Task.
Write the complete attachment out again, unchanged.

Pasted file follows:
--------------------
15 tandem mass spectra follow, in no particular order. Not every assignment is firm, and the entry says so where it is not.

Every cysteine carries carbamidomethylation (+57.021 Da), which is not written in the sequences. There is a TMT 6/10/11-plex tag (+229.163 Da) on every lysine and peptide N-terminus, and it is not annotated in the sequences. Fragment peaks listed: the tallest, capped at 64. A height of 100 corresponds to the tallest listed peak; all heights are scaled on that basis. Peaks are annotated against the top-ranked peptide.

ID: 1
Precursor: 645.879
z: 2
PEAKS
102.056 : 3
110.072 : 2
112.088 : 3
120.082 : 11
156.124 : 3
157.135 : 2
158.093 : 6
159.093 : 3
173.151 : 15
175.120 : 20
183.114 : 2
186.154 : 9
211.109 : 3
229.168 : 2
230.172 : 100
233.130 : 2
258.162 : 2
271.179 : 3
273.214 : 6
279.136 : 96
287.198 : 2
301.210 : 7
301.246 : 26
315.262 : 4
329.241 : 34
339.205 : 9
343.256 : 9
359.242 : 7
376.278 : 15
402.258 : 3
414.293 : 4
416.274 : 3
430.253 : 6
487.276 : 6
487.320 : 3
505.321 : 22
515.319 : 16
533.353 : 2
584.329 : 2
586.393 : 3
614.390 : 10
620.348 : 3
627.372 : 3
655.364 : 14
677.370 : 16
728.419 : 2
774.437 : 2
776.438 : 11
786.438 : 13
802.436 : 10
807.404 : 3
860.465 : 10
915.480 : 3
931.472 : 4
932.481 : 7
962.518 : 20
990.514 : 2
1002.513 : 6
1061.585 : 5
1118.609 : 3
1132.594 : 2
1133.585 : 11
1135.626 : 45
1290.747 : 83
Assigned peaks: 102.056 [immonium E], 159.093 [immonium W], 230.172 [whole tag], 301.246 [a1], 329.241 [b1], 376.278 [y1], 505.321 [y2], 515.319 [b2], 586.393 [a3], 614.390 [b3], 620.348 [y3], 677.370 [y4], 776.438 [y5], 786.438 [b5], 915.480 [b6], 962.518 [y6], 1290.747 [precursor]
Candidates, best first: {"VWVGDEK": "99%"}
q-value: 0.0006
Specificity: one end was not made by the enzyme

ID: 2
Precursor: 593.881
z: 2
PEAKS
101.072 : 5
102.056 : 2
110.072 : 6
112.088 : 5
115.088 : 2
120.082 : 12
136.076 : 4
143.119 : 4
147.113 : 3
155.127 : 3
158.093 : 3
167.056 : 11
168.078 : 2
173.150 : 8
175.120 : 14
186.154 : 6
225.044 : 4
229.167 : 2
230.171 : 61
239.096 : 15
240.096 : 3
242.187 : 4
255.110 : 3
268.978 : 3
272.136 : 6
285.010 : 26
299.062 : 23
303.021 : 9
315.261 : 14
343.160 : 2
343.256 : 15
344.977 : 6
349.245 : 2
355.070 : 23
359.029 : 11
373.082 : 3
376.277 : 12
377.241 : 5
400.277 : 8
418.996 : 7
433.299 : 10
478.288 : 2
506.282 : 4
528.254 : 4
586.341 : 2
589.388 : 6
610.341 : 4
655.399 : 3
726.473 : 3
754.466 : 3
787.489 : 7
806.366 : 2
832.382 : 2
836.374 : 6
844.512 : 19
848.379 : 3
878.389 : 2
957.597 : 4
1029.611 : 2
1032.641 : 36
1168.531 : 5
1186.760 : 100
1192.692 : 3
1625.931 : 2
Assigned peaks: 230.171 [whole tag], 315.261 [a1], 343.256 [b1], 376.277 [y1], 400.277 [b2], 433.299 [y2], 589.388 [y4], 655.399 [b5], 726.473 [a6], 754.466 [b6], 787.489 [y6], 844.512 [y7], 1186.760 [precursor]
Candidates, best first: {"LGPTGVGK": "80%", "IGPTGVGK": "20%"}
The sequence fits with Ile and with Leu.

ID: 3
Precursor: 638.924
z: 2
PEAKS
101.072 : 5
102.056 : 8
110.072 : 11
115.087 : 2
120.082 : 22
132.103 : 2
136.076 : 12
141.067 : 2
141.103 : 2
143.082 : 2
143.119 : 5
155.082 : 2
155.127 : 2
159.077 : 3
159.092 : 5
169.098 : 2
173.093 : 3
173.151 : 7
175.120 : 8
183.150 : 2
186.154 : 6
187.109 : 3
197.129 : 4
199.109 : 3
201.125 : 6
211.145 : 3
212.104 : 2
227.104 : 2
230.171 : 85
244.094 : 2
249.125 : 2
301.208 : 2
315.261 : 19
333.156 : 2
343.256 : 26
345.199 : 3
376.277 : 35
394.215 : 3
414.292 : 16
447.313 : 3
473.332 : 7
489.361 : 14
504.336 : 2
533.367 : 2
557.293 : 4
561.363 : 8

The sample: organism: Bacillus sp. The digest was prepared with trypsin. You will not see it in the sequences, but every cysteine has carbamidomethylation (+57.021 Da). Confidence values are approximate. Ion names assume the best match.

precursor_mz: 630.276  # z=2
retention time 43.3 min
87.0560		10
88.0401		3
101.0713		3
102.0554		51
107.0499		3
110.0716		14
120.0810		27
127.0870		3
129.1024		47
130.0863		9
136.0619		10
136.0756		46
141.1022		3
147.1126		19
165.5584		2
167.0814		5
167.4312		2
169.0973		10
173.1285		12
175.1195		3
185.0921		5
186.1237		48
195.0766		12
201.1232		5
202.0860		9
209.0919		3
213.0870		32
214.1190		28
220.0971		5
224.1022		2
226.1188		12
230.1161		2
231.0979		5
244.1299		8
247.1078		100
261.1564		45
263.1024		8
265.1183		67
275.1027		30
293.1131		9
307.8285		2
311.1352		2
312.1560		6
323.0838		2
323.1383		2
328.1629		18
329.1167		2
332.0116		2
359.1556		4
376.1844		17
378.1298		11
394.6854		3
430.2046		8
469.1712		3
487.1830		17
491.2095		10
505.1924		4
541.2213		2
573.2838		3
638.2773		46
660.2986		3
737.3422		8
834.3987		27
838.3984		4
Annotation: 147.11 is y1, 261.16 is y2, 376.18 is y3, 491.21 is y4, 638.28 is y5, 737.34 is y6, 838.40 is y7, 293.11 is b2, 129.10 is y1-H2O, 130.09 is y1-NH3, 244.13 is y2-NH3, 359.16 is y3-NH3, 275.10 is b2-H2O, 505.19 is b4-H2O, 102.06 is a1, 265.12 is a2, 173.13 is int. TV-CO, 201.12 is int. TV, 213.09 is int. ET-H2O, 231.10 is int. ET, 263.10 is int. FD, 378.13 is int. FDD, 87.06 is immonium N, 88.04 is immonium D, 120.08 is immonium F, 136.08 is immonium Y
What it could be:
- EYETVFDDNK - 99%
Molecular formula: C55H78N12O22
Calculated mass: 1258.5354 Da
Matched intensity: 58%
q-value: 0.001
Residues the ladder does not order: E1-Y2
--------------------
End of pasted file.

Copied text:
15 tandem mass spectra follow, in no particular order. Not every assignment is firm, and the entry says so where it is not.

Every cysteine carries carbamidomethylation (+57.021 Da), which is not written in the sequences. There is a TMT 6/10/11-plex tag (+229.163 Da) on every lysine and peptide N-terminus, and it is not annotated in the sequences. Fragment peaks listed: the tallest, capped at 64. A height of 100 corresponds to the tallest listed peak; all heights are scaled on that basis. Peaks are annotated against the top-ranked peptide.

ID: 1
Precursor: 645.879
z: 2
PEAKS
102.056 : 3
110.072 : 2
112.088 : 3
120.082 : 11
156.124 : 3
157.135 : 2
158.093 : 6
159.093 : 3
173.151 : 15
175.120 : 20
183.114 : 2
186.154 : 9
211.109 : 3
229.168 : 2
230.172 : 100
233.130 : 2
258.162 : 2
271.179 : 3
273.214 : 6
279.136 : 96
287.198 : 2
301.210 : 7
301.246 : 26
315.262 : 4
329.241 : 34
339.205 : 9
343.256 : 9
359.242 : 7
376.278 : 15
402.258 : 3
414.293 : 4
416.274 : 3
430.253 : 6
487.276 : 6
487.320 : 3
505.321 : 22
515.319 : 16
533.353 : 2
584.329 : 2
586.393 : 3
614.390 : 10
620.348 : 3
627.372 : 3
655.364 : 14
677.370 : 16
728.419 : 2
774.437 : 2
776.438 : 11
786.438 : 13
802.436 : 10
807.404 : 3
860.465 : 10
915.480 : 3
931.472 : 4
932.481 : 7
962.518 : 20
990.514 : 2
1002.513 : 6
1061.585 : 5
1118.609 : 3
1132.594 : 2
1133.585 : 11
1135.626 : 45
1290.747 : 83
Assigned peaks: 102.056 [immonium E], 159.093 [immonium W], 230.172 [whole tag], 301.246 [a1], 329.241 [b1], 376.278 [y1], 505.321 [y2], 515.319 [b2], 586.393 [a3], 614.390 [b3], 620.348 [y3], 677.370 [y4], 776.438 [y5], 786.438 [b5], 915.480 [b6], 962.518 [y6], 1290.747 [precursor]
Candidates, best first: {"VWVGDEK": "99%"}
q-value: 0.0006
Specificity: one end was not made by the enzyme

ID: 2
Precursor: 593.881
z: 2
PEAKS
101.072 : 5
102.056 : 2
110.072 : 6
112.088 : 5
115.088 : 2
120.082 : 12
136.076 : 4
143.119 : 4
147.113 : 3
155.127 : 3
158.093 : 3
167.056 : 11
168.078 : 2
173.150 : 8
175.120 : 14
186.154 : 6
225.044 : 4
229.167 : 2
230.171 : 61
239.096 : 15
240.096 : 3
242.187 : 4
255.110 : 3
268.978 : 3
272.136 : 6
285.010 : 26
299.062 : 23
303.021 : 9
315.261 : 14
343.160 : 2
343.256 : 15
344.977 : 6
349.245 : 2
355.070 : 23
359.029 : 11
373.082 : 3
376.277 : 12
377.241 : 5
400.277 : 8
418.996 : 7
433.299 : 10
478.288 : 2
506.282 : 4
528.254 : 4
586.341 : 2
589.388 : 6
610.341 : 4
655.399 : 3
726.473 : 3
754.466 : 3
787.489 : 7
806.366 : 2
832.382 : 2
836.374 : 6
844.512 : 19
848.379 : 3
878.389 : 2
957.597 : 4
1029.611 : 2
1032.641 : 36
1168.531 : 5
1186.760 : 100
1192.692 : 3
1625.931 : 2
Assigned peaks: 230.171 [whole tag], 315.261 [a1], 343.256 [b1], 376.277 [y1], 400.277 [b2], 433.299 [y2], 589.388 [y4], 655.399 [b5], 726.473 [a6], 754.466 [b6], 787.489 [y6], 844.512 [y7], 1186.760 [precursor]
Candidates, best first: {"LGPTGVGK": "80%", "IGPTGVGK": "20%"}
The sequence fits with Ile and with Leu.

ID: 3
Precursor: 638.924
z: 2
PEAKS
101.072 : 5
102.056 : 8
110.072 : 11
115.087 : 2
120.082 : 22
132.103 : 2
136.076 : 12
141.067 : 2
141.103 : 2
143.082 : 2
143.119 : 5
155.082 : 2
155.127 : 2
159.077 : 3
159.092 : 5
169.098 : 2
173.093 : 3
173.151 : 7
175.120 : 8
183.150 : 2
186.154 : 6
187.109 : 3
197.129 : 4
199.109 : 3
201.125 : 6
211.145 : 3
212.104 : 2
227.104 : 2
230.171 : 85
244.094 : 2
249.125 : 2
301.208 : 2
315.261 : 19
333.156 : 2
343.256 : 26
345.199 : 3
376.277 : 35
394.215 : 3
414.292 : 16
447.313 : 3
473.332 : 7
489.361 : 14
504.336 : 2
533.367 : 2
557.293 : 4
561.363 : 8

The sample: organism: Bacillus sp. The digest was prepared with trypsin. You will not see it in the sequences, but every cysteine has carbamidomethylation (+57.021 Da). Confidence values are approximate. Ion names assume the best match.

precursor_mz: 630.276  # z=2
retention time 43.3 min
87.0560		10
88.0401		3
101.0713		3
102.0554		51
107.0499		3
110.0716		14
120.0810		27
127.0870		3
129.1024		47
130.0863		9
136.0619		10
136.0756		46
141.1022		3
147.1126		19
165.5584		2
167.0814		5
167.4312		2
169.0973		10
173.1285		12
175.1195		3
185.0921		5
186.1237		48
195.0766		12
201.1232		5
202.0860		9
209.0919		3
213.0870		32
214.1190		28
220.0971		5
224.1022		2
226.1188		12
230.1161		2
231.0979		5
244.1299		8
247.1078		100
261.1564		45
263.1024		8
265.1183		67
275.1027		30
293.1131		9
307.8285		2
311.1352		2
312.1560		6
323.0838		2
323.1383		2
328.1629		18
329.1167		2
332.0116		2
359.1556		4
376.1844		17
378.1298		11
394.6854		3
430.2046		8
469.1712		3
487.1830		17
491.2095		10
505.1924		4
541.2213		2
573.2838		3
638.2773		46
660.2986		3
737.3422		8
834.3987		27
838.3984		4
Annotation: 147.11 is y1, 261.16 is y2, 376.18 is y3, 491.21 is y4, 638.28 is y5, 737.34 is y6, 838.40 is y7, 293.11 is b2, 129.10 is y1-H2O, 130.09 is y1-NH3, 244.13 is y2-NH3, 359.16 is y3-NH3, 275.10 is b2-H2O, 505.19 is b4-H2O, 102.06 is a1, 265.12 is a2, 173.13 is int. TV-CO, 201.12 is int. TV, 213.09 is int. ET-H2O, 231.10 is int. ET, 263.10 is int. FD, 378.13 is int. FDD, 87.06 is immonium N, 88.04 is immonium D, 120.08 is immonium F, 136.08 is immonium Y
What it could be:
- EYETVFDDNK - 99%
Molecular formula: C55H78N12O22
Calculated mass: 1258.5354 Da
Matched intensity: 58%
q-value: 0.001
Residues the ladder does not order: E1-Y2